Concerns over Insolvency and Bankruptcy Code, 2016 | 11 Jan 2024

For Prelims: Insolvency and Bankruptcy Code (IBC) 2016, National Company Law Tribunal , Financial Stability Report (FSR), Reserve Bank of India (RBI), Insolvency and Bankruptcy Board of India

For Mains: Challenges faced by the IBC, Indian Economy and issues relating to planning, mobilization of resources, growth, development and employment.

Source: TH

Why in News?

The Insolvency and Bankruptcy Code (IBC) came into effect in 2016 to achieve several objectives, including maximizing the value of debtor's assets, promoting entrepreneurship, ensuring timely resolution of cases, and balancing the interests of stakeholders.

  • However, recent developments have raised concerns about the effectiveness of the code and the resolution process.

What are the Key Issues with the IBC?

  • Low Repayment Percentage:
    • The resolution plan approval process typically involves only about 15% payment by the purchaser, and repayment can take years without any further interest collected by the banks according to the financial stability report (FSR) released by Reserve Bank of India (RBI) in 2023.
      • This has raised questions about the effectiveness of the repayment process.
  • Settlement and Recovery:
    • Recent settlements and resolutions, such as the Reliance Communications Infrastructure Ltd. (RCIL) case, have raised concerns due to the low settlement amounts and extended resolution periods.
      • For example, the settlement for RCIL amounted to a mere 0.92% of the debt, and it took four years to complete the resolution plan, far beyond the stipulated maximum of 330 days.
      • The Financial Creditors (FCs) should ideally get principal and interest.
    • Time-consuming processes for identifying and acknowledging defaults contribute to reduced recovery rates. It hampers the timely initiation of resolution proceedings, contributing to reduced recovery rates.
  • Haircuts and Recovery Rates:
    • The concept of "haircuts," which involves writing off loans and accrued interest, has gained prominence.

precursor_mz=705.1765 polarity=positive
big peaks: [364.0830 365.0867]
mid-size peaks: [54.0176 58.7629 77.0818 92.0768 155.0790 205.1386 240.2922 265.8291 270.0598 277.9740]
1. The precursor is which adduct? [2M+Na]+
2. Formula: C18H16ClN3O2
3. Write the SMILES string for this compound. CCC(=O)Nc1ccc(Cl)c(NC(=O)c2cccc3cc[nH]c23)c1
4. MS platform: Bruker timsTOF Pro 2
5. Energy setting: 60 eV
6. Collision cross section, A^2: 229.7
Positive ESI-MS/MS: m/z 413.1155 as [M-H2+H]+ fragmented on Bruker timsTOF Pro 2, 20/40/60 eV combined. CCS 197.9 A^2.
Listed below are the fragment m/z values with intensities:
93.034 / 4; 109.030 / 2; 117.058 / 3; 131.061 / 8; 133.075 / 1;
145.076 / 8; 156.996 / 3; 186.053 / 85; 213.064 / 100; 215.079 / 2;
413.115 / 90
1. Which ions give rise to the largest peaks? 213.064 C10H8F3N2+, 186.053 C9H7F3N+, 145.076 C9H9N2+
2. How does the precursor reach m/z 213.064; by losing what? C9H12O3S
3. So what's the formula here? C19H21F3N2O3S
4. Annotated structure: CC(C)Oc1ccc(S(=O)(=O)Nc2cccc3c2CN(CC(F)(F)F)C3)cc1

• After resolutions, borrowers and Insolvency Professionals (IPs) remain wealthy, while lenders suffer and banks are absolved from liability, as only companies are declared insolvent, not the owners, leading to depositors being the losers.
      • This has resulted in low recovery rates for financial creditors, with some cases realizing as little as 5% of the loan outstanding.

  • Realizable Value:
    • The FSR released by the RBI in 2023 highlights the low realizable value to creditors, with banks or financial creditors recovering an average of just 10-15% in NCLT-settled cases of large corporates. However, the RBI says the creditors realize 168.5% of the liquidation value and 86.3% of the fair value.
      • As per the FSR, out of 597 liquidations, against the claim of Rs 1,32,888 crore, the amount realised was 3% of the claims admitted.
      • While banks collect up-to-date interest on loans to farmers, students, MSMEs and on housing, including penalty interest for delays, corporates are treated differently.
    • The amount realized from liquidations has also been minimal, raising concerns about the recovery process.
  • Regulatory Concerns:
    • Regulatory Reports:
      • The FSR has highlighted several concerns regarding the Corporate Insolvency Process (CIRP).
      • The report indicates that the admitted claims are less than the dues, and banks or financial creditors are recovering only a fraction of the liquidation value and fair value.
    • Parliamentary Standing Committee Report:
      • The 32nd report of the Parliamentary Standing Committee on Finance has raised concerns about low recovery rates, with haircuts as much as 95% and the delay in the resolution process with more than 71% of cases pending for more than 180 days clearly points towards a deviation from the original objective of the code intended by the Parliament, and issues with Resolution Professionals (RPs) and Insolvency Professionals (IPs).
        • It also recommends the need for a professional code of conduct for the Committee of Creditors (COCs) and fixing a ceiling on haircuts.